In addition to being delighted with the FLX S48 itself, Nikos appreciates the excellent service and technical support from both Zero 88 and Greek distributor Bon Studio, which is also based in Athens.
Nikos looks forward to having a chance to properly utilise his FLX S48.
Everyone at the Eleftheri Ekfrasi Theatre, including Nikos’s mother Mairy Igglesi and sister Eirini Koutsafti, both well-known actresses, is looking forward to creating great shows again and, most of all, to performing to live audiences.
A new work for children written by Eirini Koutsafti is in the pipe, addressing the benefits of recycling and the importance of helping the planet survive in the global warming crisis, and there is a constant stream of ideas and many other future plans, all based on their collective love for the theatre and the influence and stimulation that can be produced from intelligent and entertaining performance.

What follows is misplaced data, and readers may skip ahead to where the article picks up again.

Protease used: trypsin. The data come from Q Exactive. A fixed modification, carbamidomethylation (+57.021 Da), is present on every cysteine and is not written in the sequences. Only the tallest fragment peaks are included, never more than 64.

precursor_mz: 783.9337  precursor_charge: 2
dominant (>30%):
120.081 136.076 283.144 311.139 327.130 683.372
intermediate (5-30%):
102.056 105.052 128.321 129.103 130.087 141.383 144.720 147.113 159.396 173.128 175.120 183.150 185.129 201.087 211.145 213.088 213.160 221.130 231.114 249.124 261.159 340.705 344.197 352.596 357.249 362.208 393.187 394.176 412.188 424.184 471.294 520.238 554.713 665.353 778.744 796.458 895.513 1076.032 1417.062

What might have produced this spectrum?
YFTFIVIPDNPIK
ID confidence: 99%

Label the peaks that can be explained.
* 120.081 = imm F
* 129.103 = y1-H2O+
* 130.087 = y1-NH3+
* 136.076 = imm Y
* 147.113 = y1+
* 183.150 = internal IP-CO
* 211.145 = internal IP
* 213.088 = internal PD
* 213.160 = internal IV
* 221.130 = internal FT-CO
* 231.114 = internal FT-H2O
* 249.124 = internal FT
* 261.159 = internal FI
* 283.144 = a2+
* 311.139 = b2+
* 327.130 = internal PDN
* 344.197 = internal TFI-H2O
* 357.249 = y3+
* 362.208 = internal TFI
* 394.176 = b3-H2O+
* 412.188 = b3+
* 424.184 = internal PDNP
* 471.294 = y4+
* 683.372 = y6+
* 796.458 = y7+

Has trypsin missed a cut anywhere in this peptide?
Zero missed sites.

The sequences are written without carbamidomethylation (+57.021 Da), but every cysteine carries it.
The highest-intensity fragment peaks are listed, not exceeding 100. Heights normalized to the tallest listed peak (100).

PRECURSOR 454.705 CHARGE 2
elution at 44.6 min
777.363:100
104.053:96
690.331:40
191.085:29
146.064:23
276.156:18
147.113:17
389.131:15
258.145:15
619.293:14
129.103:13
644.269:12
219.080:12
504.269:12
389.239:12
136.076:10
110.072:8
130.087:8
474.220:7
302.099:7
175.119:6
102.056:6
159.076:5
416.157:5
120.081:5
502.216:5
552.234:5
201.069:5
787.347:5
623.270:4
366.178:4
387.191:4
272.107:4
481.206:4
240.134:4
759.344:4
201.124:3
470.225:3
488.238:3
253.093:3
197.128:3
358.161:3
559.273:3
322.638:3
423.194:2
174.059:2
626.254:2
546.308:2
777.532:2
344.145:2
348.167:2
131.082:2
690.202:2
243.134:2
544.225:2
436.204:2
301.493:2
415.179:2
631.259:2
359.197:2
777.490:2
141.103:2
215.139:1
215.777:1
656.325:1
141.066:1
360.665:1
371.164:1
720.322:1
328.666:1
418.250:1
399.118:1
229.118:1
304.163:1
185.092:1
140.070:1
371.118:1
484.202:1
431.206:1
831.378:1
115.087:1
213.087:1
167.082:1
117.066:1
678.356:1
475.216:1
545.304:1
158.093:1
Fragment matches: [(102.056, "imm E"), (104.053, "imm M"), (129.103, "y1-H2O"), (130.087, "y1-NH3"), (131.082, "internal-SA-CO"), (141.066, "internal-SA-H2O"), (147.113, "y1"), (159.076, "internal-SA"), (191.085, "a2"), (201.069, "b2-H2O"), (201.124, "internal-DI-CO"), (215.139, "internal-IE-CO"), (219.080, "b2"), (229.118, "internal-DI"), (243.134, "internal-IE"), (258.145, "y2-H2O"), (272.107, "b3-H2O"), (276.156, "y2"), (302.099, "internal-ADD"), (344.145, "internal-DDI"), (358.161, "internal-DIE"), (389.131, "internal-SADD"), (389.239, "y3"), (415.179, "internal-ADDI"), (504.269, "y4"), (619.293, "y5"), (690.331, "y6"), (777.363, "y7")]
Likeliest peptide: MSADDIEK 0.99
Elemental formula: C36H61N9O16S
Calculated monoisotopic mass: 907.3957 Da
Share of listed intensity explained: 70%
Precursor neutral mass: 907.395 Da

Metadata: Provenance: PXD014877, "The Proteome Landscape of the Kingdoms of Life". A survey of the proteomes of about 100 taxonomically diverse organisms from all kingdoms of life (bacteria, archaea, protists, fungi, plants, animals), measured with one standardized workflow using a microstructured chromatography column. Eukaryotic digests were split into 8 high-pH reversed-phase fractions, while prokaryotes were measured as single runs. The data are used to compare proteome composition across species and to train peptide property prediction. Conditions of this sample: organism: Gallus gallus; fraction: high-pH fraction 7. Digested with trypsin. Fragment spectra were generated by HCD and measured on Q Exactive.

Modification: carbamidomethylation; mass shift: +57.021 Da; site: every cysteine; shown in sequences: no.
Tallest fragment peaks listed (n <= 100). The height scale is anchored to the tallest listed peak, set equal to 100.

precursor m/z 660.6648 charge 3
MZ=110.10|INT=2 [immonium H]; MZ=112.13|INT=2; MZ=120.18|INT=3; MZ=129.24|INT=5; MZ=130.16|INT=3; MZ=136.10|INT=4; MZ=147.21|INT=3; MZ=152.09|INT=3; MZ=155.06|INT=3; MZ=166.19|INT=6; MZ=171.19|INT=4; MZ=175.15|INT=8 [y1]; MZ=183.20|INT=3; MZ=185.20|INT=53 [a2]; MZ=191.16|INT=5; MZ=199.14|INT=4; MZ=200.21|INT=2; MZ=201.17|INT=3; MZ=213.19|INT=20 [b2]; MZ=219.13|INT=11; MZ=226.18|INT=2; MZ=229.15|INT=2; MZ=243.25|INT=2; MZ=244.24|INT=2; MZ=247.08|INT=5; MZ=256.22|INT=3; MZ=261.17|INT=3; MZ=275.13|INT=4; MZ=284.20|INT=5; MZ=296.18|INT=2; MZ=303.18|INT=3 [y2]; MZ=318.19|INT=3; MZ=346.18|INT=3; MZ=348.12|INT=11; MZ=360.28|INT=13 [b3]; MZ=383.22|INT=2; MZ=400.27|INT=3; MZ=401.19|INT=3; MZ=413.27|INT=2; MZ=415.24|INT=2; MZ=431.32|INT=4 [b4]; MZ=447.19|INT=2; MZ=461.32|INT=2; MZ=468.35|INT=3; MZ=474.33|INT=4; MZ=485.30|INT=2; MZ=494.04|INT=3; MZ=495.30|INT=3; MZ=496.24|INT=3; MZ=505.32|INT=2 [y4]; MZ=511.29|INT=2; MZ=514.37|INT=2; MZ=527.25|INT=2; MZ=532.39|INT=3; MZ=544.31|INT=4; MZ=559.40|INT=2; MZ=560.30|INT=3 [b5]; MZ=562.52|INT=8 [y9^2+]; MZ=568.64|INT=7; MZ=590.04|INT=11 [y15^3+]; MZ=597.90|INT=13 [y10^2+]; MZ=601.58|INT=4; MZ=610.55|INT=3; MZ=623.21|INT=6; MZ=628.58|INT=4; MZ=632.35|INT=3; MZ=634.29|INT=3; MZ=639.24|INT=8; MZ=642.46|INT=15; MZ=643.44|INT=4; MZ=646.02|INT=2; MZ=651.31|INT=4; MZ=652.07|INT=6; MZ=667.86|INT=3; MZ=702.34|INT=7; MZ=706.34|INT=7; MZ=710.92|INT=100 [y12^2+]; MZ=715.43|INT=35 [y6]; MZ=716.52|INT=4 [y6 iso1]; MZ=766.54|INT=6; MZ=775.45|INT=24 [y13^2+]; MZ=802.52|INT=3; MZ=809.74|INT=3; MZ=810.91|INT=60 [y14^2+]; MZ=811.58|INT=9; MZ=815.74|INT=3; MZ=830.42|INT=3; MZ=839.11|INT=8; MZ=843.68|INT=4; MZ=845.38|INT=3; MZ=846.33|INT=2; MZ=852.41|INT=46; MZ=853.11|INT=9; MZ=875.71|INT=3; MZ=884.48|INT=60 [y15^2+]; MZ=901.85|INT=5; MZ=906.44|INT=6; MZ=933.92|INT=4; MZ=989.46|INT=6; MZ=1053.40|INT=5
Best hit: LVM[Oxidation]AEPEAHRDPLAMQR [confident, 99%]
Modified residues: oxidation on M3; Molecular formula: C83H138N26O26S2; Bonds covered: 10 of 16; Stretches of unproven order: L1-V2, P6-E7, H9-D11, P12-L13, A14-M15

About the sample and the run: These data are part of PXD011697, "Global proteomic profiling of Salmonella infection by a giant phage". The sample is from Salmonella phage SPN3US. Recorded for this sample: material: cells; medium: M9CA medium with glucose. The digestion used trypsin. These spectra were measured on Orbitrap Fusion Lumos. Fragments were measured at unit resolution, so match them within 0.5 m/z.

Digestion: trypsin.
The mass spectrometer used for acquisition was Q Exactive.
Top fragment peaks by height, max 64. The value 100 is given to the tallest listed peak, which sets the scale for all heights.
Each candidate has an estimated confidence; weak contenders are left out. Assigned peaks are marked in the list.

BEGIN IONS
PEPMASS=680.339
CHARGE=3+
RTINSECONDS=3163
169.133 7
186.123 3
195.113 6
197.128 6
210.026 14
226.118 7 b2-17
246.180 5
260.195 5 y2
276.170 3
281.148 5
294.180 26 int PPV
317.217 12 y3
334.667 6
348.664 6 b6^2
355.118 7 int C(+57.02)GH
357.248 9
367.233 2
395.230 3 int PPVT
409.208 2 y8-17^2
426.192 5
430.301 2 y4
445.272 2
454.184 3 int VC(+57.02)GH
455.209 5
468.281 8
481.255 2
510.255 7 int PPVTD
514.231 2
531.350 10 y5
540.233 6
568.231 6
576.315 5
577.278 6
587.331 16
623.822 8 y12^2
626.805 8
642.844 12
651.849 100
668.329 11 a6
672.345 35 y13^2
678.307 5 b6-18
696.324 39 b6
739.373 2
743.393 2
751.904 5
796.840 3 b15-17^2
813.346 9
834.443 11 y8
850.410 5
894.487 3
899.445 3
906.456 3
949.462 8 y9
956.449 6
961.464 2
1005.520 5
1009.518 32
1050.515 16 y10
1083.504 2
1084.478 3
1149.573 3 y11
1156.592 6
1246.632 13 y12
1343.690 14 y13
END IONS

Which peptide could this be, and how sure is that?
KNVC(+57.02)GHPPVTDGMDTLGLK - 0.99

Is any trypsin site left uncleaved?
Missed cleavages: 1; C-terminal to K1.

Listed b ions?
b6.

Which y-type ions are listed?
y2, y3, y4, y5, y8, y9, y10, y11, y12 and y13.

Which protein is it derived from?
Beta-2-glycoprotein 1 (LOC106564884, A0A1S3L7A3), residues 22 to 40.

photo: Eleftheri Ekfrasi Theatre
30th July 2021
A futuristic Odyssey for Robert Juliat Dalis 860 at Scottish Ballet
UK – Scottish Ballet has recently taken possession of a second consignment of Robert Juliat Dalis 860 cyclorama lights bringing its total inventory to 26. The award-winning Dalis 860 fixtures were supplied quickly and efficiently by Adlib’s Glasgow branch to provide Scottish Ballet with a versatile tool that can adapt to many environments and design requirements.